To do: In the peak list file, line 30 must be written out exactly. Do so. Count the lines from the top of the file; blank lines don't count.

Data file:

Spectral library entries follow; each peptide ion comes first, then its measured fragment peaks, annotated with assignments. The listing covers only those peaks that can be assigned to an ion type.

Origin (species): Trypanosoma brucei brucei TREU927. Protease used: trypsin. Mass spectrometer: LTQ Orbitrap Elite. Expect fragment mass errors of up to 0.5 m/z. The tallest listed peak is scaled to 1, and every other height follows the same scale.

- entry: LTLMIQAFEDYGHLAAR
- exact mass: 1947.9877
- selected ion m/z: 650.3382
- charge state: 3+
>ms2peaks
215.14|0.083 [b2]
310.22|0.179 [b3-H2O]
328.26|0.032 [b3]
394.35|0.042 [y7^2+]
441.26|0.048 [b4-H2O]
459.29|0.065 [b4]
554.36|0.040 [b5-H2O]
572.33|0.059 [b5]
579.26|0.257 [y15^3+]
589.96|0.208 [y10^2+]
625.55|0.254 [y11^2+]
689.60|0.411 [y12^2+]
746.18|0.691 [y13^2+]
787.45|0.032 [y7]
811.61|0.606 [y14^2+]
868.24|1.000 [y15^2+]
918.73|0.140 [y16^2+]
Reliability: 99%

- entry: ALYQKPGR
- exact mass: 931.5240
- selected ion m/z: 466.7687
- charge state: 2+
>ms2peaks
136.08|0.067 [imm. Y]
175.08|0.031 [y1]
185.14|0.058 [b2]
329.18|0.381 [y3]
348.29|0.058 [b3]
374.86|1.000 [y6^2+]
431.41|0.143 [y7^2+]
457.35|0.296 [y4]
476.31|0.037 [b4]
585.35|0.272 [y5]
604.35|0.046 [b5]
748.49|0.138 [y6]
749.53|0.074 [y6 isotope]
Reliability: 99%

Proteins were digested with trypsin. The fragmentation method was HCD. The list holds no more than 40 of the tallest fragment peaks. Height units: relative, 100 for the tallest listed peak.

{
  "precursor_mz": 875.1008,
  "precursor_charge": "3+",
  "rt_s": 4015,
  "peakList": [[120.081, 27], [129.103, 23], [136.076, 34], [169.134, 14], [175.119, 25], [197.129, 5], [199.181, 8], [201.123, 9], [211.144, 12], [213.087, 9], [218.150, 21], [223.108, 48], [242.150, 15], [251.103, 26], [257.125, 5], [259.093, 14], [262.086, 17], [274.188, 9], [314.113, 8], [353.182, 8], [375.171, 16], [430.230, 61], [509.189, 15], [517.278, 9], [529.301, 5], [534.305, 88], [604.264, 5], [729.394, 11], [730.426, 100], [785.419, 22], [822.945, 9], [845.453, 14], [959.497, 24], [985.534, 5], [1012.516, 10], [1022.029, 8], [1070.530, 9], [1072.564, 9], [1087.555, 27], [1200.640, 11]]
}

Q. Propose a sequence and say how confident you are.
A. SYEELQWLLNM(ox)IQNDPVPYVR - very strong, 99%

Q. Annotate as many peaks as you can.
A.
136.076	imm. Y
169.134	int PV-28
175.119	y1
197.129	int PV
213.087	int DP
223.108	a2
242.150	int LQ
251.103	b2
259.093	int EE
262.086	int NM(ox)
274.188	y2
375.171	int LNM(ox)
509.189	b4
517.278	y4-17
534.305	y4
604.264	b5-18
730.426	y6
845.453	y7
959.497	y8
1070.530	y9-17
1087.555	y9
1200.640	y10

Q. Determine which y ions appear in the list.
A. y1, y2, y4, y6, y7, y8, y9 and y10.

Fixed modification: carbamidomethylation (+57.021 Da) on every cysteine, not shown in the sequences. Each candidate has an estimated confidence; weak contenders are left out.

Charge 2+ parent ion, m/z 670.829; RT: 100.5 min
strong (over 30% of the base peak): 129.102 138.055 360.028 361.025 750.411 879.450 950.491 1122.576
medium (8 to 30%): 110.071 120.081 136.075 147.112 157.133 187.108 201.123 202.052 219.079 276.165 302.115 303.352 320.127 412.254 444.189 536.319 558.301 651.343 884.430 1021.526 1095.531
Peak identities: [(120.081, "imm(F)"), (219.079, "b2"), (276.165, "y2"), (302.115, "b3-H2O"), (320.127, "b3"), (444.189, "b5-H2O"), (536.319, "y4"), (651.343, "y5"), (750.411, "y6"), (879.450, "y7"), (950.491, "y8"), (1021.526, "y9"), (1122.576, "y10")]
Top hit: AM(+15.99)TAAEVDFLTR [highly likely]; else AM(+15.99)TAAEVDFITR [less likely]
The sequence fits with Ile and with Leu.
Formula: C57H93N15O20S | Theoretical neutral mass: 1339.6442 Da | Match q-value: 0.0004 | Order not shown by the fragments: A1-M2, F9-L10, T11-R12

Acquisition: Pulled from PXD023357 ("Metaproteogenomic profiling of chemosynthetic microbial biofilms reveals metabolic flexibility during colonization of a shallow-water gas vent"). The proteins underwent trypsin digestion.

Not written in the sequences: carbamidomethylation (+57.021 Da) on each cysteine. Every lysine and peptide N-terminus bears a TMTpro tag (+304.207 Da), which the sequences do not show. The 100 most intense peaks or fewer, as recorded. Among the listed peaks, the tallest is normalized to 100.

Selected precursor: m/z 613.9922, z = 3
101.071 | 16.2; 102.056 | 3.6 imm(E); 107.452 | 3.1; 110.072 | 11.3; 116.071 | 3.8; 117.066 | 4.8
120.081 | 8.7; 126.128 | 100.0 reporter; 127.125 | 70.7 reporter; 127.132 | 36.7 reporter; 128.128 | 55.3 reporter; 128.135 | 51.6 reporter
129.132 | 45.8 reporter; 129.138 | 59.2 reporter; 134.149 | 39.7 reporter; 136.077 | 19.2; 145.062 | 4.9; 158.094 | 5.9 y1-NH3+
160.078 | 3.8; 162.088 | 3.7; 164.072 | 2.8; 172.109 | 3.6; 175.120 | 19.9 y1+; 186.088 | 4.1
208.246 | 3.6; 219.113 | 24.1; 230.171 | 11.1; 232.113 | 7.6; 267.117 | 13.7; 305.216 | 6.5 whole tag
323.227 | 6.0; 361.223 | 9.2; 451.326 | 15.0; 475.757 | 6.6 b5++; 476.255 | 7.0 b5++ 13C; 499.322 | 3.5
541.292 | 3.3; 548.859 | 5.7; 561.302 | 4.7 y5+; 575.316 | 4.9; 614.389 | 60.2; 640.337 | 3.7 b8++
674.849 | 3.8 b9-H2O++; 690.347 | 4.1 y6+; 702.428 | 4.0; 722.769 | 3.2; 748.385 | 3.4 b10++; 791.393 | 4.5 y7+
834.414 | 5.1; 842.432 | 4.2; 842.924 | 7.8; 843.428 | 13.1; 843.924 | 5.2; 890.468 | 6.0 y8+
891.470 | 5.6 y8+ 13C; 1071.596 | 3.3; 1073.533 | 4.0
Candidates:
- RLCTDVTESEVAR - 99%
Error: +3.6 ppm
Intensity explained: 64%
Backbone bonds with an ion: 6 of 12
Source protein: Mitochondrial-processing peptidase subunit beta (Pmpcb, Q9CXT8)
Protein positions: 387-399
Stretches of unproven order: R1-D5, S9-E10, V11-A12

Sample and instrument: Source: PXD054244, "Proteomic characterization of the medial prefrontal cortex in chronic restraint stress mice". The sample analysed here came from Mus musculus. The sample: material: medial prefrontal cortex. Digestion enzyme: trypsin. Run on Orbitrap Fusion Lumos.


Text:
>ms2peaks